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There are no in vitro or in vivo data on the toxicokinetics of 3-(triethoxysilyl)propiononitrile.

The following summary has therefore been prepared based on validated predictions of the physicochemical properties of the substance itself and its hydrolysis products. 3-(Triethoxysilyl)propiononitrile is a low volatile liquid that hydrolyses rapidly in contact with water (half-life 6.5 hours at 20°C and pH 7), generating ethanol (CAS 64-17-5) and 3-(trihydroxysilyl)propiononitrile (CAS 182156-21-4). Human exposure can occur via the inhalation and dermal routes. The toxicokinetics of ethanol have been reviewed in other major reviews and are not considered further here. 




Based on the known use pattern, significant oral exposure is not expected for this substance.



The fat solubility and therefore potential dermal penetration of a substance can be estimated by using the water solubility and log Kow values. Substances with log Kow values between 1 and 4 favour dermal absorption (values between 2 and 3 are optimal) particularly if water solubility is high. Both the molecular weights of the parent 3-(triethoxysilyl)propiononitrile and the silanol hydrolysis product 3-(trihydroxysilyl)propiononitrile are not ideal for dermal absorption (as being > 100 g/mol), but they would not preclude it. The predicted water solubility (4000 mg/l) and predicted log Kow (1.7) of 3-(triethoxysilyl)propiononitrile suggest that this parent substance will be absorbed effectively through the skin. Conversely, the silanol hydrolysis product has a very high water solubility (1.0E+6 mg/l), but with a log Kow of -2.85 it is not likely to be sufficiently lipophilic to cross the lipid rich environment of the stratum corneum and therefore dermal uptake into the blood is likely to be low. Therefore absorption of the test substance might be expected to be significantly reduced once hydrolysis has occurred. In an acute dermal toxicity study with the parent substance there was evidence of systemic toxicity following administration of very high doses, providing evidence of some absorption.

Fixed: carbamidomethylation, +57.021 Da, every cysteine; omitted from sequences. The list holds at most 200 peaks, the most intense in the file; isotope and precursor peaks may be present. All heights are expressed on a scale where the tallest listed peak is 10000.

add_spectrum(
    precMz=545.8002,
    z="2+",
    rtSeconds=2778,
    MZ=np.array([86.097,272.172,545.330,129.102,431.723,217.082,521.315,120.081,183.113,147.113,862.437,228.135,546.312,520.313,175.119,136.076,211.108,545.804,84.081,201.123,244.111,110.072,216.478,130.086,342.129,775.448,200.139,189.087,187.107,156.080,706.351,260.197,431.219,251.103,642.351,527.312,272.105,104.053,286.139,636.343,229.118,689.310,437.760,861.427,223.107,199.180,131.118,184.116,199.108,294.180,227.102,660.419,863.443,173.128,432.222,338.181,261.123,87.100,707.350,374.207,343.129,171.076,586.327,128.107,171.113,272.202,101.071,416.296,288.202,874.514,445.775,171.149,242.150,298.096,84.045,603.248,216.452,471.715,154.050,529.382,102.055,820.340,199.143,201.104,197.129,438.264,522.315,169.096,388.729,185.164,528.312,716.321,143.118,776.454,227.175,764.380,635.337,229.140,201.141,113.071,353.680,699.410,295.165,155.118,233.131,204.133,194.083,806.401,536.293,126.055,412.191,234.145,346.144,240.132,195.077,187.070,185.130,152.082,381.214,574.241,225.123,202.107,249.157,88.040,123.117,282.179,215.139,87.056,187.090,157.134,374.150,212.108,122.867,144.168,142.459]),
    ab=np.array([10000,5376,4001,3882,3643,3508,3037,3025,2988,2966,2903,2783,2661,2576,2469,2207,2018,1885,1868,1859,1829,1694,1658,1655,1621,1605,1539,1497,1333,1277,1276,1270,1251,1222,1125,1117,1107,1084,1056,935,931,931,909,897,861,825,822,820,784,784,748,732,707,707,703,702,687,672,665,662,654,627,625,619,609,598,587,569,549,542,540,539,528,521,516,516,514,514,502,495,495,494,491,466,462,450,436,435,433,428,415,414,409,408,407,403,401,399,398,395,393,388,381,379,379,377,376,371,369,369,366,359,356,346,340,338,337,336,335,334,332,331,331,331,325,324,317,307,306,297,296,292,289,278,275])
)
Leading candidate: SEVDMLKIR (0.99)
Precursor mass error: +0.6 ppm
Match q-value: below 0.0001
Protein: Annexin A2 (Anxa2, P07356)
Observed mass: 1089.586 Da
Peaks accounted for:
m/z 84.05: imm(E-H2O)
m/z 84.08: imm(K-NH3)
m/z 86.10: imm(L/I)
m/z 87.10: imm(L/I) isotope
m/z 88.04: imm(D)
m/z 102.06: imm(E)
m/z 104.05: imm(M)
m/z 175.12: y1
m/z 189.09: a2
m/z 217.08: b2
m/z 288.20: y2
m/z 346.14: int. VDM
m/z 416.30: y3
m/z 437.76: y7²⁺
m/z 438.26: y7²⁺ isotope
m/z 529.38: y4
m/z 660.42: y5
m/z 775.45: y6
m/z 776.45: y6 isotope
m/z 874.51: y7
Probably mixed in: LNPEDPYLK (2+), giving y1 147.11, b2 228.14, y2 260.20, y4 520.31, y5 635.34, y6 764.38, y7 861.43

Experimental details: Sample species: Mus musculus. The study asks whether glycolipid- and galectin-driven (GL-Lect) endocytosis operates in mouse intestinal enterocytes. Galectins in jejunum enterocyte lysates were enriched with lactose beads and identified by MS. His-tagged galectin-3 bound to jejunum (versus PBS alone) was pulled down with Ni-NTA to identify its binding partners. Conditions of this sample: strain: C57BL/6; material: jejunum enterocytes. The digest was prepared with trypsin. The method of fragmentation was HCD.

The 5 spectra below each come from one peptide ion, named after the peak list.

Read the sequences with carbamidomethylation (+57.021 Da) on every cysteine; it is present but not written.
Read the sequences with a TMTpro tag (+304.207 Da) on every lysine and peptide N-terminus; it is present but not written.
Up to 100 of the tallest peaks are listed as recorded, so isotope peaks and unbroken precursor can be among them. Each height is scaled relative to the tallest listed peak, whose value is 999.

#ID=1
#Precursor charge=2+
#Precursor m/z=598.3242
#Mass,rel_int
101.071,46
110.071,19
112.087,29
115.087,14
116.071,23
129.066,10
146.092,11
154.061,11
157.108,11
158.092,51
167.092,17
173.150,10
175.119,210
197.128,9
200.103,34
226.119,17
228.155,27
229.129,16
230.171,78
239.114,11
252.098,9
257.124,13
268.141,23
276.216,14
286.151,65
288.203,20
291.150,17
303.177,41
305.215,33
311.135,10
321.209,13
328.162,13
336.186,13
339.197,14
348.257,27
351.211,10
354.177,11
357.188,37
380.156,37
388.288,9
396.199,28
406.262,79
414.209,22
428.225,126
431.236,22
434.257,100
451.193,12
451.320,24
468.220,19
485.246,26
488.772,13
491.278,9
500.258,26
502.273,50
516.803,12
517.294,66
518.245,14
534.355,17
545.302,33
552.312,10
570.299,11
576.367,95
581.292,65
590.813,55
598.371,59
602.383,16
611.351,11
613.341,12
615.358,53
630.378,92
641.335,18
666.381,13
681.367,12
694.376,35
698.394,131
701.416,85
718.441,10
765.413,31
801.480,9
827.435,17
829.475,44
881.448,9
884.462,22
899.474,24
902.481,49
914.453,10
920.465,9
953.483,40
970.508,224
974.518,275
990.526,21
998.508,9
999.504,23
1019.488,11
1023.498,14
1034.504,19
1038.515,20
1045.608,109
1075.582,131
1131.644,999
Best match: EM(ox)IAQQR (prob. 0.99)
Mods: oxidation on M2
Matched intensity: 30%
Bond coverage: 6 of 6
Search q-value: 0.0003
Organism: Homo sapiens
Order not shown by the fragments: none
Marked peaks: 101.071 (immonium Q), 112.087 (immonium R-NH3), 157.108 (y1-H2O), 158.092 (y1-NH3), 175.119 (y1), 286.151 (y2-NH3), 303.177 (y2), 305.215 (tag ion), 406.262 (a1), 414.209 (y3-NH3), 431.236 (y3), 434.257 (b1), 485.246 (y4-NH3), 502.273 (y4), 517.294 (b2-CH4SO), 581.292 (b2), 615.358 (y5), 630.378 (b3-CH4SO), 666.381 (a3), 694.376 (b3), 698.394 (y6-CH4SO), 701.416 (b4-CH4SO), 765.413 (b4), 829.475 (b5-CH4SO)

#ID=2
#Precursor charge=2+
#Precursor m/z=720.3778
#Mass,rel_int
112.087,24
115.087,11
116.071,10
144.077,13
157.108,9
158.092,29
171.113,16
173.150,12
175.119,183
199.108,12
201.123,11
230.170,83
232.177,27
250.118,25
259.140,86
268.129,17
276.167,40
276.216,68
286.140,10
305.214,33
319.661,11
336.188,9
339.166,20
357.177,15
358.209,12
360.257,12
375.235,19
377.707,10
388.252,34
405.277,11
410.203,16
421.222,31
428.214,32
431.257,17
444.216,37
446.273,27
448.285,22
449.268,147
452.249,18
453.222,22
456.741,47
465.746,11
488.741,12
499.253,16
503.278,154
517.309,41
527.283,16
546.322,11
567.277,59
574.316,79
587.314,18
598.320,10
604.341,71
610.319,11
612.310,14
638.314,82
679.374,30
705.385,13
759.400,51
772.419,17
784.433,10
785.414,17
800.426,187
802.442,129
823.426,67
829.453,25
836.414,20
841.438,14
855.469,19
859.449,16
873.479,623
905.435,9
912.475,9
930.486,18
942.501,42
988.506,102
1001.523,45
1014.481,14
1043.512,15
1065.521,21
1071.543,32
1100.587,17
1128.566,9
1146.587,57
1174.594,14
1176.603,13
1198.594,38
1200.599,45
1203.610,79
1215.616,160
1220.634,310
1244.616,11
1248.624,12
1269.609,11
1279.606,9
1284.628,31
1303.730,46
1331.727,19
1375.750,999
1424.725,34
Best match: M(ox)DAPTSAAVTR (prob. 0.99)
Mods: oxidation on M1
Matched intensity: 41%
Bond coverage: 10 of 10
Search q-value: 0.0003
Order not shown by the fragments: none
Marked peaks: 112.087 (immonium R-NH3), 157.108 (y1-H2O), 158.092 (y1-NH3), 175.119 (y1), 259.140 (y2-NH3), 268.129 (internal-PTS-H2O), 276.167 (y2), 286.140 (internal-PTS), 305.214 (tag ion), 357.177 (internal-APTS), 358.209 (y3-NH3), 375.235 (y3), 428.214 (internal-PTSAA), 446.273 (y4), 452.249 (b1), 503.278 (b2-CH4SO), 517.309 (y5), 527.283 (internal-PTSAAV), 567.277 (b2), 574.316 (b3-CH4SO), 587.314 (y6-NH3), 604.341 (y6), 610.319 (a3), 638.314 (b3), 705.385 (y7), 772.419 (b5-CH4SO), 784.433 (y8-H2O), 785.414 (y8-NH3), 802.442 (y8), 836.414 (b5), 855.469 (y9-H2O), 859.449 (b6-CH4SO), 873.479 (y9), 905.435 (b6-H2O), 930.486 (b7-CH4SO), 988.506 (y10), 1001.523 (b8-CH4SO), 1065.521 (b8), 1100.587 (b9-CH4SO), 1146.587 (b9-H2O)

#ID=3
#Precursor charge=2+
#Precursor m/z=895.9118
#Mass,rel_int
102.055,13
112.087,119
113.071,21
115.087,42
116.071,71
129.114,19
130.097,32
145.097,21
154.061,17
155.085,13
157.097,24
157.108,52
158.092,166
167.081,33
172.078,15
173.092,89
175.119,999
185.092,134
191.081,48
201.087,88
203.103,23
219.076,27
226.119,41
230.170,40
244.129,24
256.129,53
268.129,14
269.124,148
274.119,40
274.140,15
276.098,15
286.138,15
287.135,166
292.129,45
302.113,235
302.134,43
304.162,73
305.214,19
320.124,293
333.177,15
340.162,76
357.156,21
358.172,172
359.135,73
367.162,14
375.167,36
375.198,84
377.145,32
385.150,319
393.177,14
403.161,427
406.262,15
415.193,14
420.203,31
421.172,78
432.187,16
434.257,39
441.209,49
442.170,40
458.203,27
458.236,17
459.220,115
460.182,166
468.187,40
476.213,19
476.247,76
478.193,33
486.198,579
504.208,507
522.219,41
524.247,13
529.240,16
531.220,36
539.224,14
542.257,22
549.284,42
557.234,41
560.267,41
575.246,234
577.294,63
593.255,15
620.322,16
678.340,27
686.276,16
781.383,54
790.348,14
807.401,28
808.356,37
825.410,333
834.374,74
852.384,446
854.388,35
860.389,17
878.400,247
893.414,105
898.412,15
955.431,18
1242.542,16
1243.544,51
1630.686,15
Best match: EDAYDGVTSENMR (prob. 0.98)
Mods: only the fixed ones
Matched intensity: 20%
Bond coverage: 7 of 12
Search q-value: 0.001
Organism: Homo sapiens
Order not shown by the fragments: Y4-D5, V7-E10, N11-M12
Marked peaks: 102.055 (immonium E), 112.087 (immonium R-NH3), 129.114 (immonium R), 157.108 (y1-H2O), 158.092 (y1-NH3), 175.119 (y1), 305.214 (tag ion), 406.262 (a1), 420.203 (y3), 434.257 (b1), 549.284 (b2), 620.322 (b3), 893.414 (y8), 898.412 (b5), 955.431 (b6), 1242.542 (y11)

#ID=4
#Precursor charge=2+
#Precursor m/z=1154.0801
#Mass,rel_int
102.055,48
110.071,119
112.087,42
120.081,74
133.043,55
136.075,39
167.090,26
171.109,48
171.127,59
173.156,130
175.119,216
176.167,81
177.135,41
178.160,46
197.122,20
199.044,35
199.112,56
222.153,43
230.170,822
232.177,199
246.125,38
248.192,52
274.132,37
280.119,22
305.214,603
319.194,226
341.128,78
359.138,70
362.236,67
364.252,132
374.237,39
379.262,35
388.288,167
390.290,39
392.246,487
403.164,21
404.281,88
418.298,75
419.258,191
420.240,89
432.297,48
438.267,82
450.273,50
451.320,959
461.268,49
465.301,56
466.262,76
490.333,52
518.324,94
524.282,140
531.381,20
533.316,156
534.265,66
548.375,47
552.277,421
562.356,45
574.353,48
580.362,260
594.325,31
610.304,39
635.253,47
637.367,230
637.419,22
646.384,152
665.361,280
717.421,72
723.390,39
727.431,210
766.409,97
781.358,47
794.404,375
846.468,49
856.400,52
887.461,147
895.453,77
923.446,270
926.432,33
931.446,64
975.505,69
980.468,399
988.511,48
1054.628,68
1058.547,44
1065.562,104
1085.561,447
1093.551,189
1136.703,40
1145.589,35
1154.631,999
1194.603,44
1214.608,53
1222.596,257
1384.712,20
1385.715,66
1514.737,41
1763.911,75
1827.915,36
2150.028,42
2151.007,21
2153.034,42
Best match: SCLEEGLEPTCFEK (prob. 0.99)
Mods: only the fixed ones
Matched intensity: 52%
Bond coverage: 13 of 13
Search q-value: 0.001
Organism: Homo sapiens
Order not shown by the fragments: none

Releases to air are negligible given the low vapour pressure of the parent substance (1.9 Pa at 20°C). Furthermore, the parent substance hydrolyses relatively rapidly in presence of water, including atmospheric moisture, to give ethanol and the silanol hydrolysis product 3-(trihydroxysilyl)propiononitrile. However, the high water solubility (1000000 mg/l) and negligible fugacity (vapour pressure = 7 x 10-5 Pa) of the silanol hydrolysis product 3-(trihydroxysilyl)propiononitrile indicate that releases to air are also likely to be low.

If inhaled, the water solubility and log Kow of the parent 3-(triethoxysilyl)propiononitrile suggest that it will be dissolved in the mucous of the respiratory tract lining, but the log Kow is optimal for absorption, so it could be absorbed from the mucous by passive diffusion. The hydrolysis product with its very high water solubility is also likely to be dissolved in mucous, but may likely be retained within the mucous as it would be too hydrophilic to be absorbed. There are no reliable inhalation studies to check for signs of systemic toxicity.




The absorbed material is likely to be in the form of the parent and hydrolysis products, but predominantly as the parent, which will then hydrolyse rapidly. The log Kow of the parent substance means that it is likely to distribute into cells and the intracellular concentration might be higher than the extracellular concentration particularly in fatty tissues. The hydrolysis product is likely to be widely distributed in the blood. Toxicity studies provide evidence for distribution to various organs, but specifically the kidneys in which adverse effects were observed.




There are no data regarding the metabolism of 3-(triethoxysilyl)propiononitrile. However, it will hydrolyse rapidly to form ethanol and 3-(trihydroxysilyl)propiononitrile once absorbed into the body. Genetic toxicity tests in vitro showed no observable differences in effects with and without metabolic activation.




Following dermal exposure 3-(triethoxysilyl)propiononitrile will likely penetrate the viable epidermis and therefore may not be sloughed off with skin cells. The high water solubility and relatively low molecular weights of the parent and hydrolysis products mean that, once absorbed, they are likely to be excreted by the kidneys into urine. This prediction is supported by the repeated dose toxicity studies, in which adverse effects in the kidneys were observed.